The harvest was scant, with corn so tough only the mule could eat it. Neighbors left a ham and sacks of meal on the porch. At Christmastime, two young men appeared at church—Andrew and Martin Sibley from Henrico County.

“We’re heading west,” said Martin, with a smile for Kate. “Plenty of free land in Oregon.”

“And gold in California,” Andrew said.

“Nobody gets rich in a gold rush except the people who sell things,” Martin said, and Kate saw that even though he was the younger brother, he had the cooler head, and they’d likely talked about this before. “We’ll be better off farming in the Willamette Valley.”

Yet Sunday after Sunday, they showed up. They had found work with Mr. Cole, and they promised to help the sisters at planting time. Kate prayed her thanks to God. When Andrew walked Olivia home from church, it was only natural that Martin would fall into step with Kate. When Andrew and Olivia vanished into the brush, Martin drew Kate into his arms.

“Why shouldn’t we?” He kissed her.

Later, when the brothers were gone, Kate faced her sister on their porch. Courtship was flattering, and the blue-eyed men were as handsome as princes. Olivia had high cheekbones and dark, winged eyebrows, but Kate was plain as a biscuit, and uneasy.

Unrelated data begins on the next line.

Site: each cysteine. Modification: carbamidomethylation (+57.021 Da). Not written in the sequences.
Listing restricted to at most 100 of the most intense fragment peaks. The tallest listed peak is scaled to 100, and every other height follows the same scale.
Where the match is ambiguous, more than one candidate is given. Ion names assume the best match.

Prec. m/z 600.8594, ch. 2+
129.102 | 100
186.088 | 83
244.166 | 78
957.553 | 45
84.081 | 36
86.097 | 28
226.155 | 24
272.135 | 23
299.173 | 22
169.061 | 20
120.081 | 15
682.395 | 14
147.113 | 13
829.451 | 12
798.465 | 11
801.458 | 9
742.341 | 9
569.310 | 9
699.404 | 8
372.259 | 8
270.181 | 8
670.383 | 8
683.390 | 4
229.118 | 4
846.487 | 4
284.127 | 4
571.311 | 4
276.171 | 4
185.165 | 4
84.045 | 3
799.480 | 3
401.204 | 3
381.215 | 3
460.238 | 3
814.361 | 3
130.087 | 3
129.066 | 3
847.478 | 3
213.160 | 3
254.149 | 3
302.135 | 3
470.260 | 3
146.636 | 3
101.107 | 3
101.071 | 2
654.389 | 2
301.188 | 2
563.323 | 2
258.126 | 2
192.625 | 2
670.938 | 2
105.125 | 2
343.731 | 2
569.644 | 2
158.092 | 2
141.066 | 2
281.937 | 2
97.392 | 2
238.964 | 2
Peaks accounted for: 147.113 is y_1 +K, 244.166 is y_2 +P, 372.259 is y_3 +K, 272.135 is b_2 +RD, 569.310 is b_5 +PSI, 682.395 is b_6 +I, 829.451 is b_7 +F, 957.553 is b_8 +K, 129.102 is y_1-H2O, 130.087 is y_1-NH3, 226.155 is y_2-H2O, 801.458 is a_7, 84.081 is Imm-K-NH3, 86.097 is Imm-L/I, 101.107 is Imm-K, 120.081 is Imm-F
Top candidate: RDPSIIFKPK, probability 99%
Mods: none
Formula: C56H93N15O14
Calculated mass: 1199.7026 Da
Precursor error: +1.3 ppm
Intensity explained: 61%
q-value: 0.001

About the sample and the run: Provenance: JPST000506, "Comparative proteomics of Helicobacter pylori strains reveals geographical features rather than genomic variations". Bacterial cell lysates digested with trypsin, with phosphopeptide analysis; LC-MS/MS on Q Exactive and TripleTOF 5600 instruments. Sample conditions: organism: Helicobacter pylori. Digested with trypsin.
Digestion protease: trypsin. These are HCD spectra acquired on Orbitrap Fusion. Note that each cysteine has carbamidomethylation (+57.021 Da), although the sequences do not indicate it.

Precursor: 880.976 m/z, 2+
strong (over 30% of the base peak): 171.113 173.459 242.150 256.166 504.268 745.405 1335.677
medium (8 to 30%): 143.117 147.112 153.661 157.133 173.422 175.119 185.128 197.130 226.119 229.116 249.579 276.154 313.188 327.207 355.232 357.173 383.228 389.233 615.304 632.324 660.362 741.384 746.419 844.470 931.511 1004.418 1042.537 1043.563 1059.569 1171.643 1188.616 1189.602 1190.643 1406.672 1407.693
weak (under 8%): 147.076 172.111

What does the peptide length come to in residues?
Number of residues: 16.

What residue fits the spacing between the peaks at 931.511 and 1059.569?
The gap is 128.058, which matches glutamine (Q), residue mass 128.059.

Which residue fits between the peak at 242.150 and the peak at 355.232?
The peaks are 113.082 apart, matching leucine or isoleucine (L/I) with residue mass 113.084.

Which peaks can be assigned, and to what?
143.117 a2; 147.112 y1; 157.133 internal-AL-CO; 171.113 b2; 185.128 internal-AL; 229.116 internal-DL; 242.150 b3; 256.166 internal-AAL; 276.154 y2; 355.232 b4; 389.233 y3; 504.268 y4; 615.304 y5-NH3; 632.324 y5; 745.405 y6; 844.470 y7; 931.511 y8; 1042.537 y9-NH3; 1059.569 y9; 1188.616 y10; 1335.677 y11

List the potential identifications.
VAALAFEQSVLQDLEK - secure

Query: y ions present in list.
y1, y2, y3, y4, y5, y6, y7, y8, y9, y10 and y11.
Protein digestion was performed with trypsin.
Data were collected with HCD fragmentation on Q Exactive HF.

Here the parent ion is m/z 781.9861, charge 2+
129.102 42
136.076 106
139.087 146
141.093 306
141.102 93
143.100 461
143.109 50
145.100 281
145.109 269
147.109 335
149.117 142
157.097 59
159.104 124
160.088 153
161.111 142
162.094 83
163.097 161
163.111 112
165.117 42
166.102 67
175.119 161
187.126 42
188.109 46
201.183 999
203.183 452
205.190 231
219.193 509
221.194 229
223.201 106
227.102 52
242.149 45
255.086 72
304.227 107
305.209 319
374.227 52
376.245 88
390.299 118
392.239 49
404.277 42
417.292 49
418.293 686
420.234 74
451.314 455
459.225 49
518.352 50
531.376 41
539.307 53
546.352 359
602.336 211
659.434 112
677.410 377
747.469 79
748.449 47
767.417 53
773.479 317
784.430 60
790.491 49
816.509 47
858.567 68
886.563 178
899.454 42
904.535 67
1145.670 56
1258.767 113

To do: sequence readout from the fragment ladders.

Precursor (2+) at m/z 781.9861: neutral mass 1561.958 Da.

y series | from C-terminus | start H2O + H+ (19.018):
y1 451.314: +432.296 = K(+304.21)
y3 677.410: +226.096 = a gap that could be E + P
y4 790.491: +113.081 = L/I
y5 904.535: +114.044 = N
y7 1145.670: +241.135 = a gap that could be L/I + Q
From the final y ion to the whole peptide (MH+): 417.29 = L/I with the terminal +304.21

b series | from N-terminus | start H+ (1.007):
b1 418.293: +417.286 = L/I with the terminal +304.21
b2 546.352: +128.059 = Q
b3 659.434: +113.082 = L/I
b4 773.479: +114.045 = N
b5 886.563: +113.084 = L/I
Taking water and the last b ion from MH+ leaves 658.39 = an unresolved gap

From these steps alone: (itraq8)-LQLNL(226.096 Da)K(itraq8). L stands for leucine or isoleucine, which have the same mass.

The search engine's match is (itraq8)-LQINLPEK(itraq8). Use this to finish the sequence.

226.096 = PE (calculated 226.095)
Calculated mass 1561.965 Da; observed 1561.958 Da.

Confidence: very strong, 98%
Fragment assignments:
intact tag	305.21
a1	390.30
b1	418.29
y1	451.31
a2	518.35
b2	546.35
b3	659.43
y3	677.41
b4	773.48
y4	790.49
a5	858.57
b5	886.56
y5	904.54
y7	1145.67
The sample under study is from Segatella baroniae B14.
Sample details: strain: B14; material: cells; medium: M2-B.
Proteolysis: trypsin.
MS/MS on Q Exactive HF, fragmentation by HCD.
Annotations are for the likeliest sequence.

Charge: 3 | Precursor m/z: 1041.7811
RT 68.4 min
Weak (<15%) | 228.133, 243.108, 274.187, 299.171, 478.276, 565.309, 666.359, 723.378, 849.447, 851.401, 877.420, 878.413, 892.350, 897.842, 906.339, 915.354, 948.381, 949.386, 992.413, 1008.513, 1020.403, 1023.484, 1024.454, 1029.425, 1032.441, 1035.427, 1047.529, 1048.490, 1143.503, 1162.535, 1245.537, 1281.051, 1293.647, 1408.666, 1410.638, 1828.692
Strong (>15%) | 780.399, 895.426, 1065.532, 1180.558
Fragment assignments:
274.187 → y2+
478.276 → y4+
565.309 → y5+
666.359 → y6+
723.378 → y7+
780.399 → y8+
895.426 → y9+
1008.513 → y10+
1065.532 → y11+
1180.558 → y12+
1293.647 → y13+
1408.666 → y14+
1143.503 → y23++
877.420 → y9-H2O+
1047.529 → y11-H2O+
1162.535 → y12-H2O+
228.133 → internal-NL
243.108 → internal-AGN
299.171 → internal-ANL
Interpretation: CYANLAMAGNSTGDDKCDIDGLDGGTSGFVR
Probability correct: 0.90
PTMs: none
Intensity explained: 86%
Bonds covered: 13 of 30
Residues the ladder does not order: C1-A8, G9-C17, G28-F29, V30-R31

“He’s better-looking than I am,” she said. “Is it us they want, or the farm?”

“Who’d want this?” Olivia swept her arm toward their bleak acres.

It was a double wedding. The Sibley brothers fidgeted at the altar as the sisters stepped into church, wearing their best dresses. After the ceremony, neighbors wished them health and long life. Mrs. Spruill had baked a cake, and everyone had a slice, along with blackberry cordial.

That night, Kate led Martin to the room she’d had since childhood. She felt shy, although they’d been together those times in the woods.

“Are you mine?” he said.

His embrace was as warm as a rug. She fell in love with him at that moment.
Right away, Andrew started saying, “It’s not enough land.”

“I like it here,” Martin said.

Andrew pulled out maps and reminded Martin about the thousands of acres out west, free for the taking. Kate was terrified by the fate that had befallen white settlers. Everyone knew about Dr. and Mrs. Whitman, missionaries whose Oregon compound was attacked by Cayuses.

“The Cayuses was hung,” Andrew said, “and the Army’ll send out more soldiers.”

“I won’t go,” said Olivia, her face like stone.

One raw spring day, Mr. Cole came over. He stood on the porch in his long black coat and made an offer to the four of them. Kate looked to Olivia, who hesitated.

“You used to talk about going west,” he said to the brothers.

“We’ll think about it,” said Martin.

“We’ll take it,” said Andrew.

Olivia went into the house and banged the door behind her. Kate’s heart beat like wings. This was what change felt like. Mr. Cole counted out money into Andrew’s palm. The porch needed paint, and winter snow had warped the railing. Why notice these things now, when the place was passing out of her hands?

“I’ll live here,” Mr. Cole said. “I like it better than my house. Will you leave the beehives, Kate?”